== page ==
The interim government's only aim is to bring peace in Afghanistan and it certainly has achieved the most with the help of Britain's fine and strong peacekeeping forces. It will be Britain's fine favour to Afghanistan if they send further peacekeeping forces to rebuild the country and bring stability. Britain has always been very sympathetic and friendly to the poor people of Afghanistan. We wish they would help Afghans further by accepting Mr Karzai's request. The UK should remember their promise to Afghans that they would always help them and that they were sorry for not doing so in the past two decades. It will be better if they stand on their pledges and act upon it.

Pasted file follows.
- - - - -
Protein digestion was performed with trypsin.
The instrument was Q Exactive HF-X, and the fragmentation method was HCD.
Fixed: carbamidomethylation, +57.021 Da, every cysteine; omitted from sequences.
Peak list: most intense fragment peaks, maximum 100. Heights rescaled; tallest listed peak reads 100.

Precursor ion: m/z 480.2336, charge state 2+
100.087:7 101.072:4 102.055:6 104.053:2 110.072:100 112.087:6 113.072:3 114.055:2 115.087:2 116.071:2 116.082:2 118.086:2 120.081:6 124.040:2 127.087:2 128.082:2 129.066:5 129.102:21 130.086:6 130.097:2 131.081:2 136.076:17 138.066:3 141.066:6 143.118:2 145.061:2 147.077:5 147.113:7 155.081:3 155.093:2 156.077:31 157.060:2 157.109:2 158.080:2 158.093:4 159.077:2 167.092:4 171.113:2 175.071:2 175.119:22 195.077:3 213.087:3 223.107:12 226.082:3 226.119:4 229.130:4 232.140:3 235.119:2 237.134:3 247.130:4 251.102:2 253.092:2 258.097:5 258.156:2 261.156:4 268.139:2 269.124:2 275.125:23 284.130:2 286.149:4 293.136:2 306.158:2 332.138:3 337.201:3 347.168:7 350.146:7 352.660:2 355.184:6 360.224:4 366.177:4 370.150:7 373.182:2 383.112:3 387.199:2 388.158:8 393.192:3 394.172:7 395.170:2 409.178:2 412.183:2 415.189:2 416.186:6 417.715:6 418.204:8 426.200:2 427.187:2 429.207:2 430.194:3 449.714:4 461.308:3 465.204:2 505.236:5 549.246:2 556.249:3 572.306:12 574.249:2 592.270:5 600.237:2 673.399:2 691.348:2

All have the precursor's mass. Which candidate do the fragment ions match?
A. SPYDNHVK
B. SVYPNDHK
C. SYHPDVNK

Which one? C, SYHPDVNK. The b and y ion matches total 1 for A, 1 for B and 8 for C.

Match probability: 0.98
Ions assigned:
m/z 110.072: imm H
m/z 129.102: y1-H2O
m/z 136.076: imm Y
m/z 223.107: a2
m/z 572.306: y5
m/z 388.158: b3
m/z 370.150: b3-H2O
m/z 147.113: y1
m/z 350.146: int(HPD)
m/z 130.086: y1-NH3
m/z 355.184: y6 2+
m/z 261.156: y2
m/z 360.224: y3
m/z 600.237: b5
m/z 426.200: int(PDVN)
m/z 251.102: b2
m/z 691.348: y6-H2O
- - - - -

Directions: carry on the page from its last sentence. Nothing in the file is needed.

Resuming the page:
Khaaled Hamza, Nengarhar, Afghanistan

Do we really think that peacekeepers would not serve a political agenda?

AT, Turkey
Many of Afghanistan's troubles have either been created or made far worse by foreign interference. Once again the country has been destabilised and re-stocked with weapons to satisfy the objectives of others. It is time for the world to stop interfering with Afghan domestic politics. Do we really think that peacekeepers would not serve a political agenda?
AT, Turkey

The British should have learnt from their history that playing empire-building always ends in tears.
Sean Garner, Eire

Although terrorism is being portrayed as being a threat to the whole world, surely the 11 September events showed that the US would be the world's biggest loser as a result of any trouble in Afghanistan?
Jennifer, UK

America is not backing out but we are asking our allies to lend more of a hand

John Mangold, Georgia, US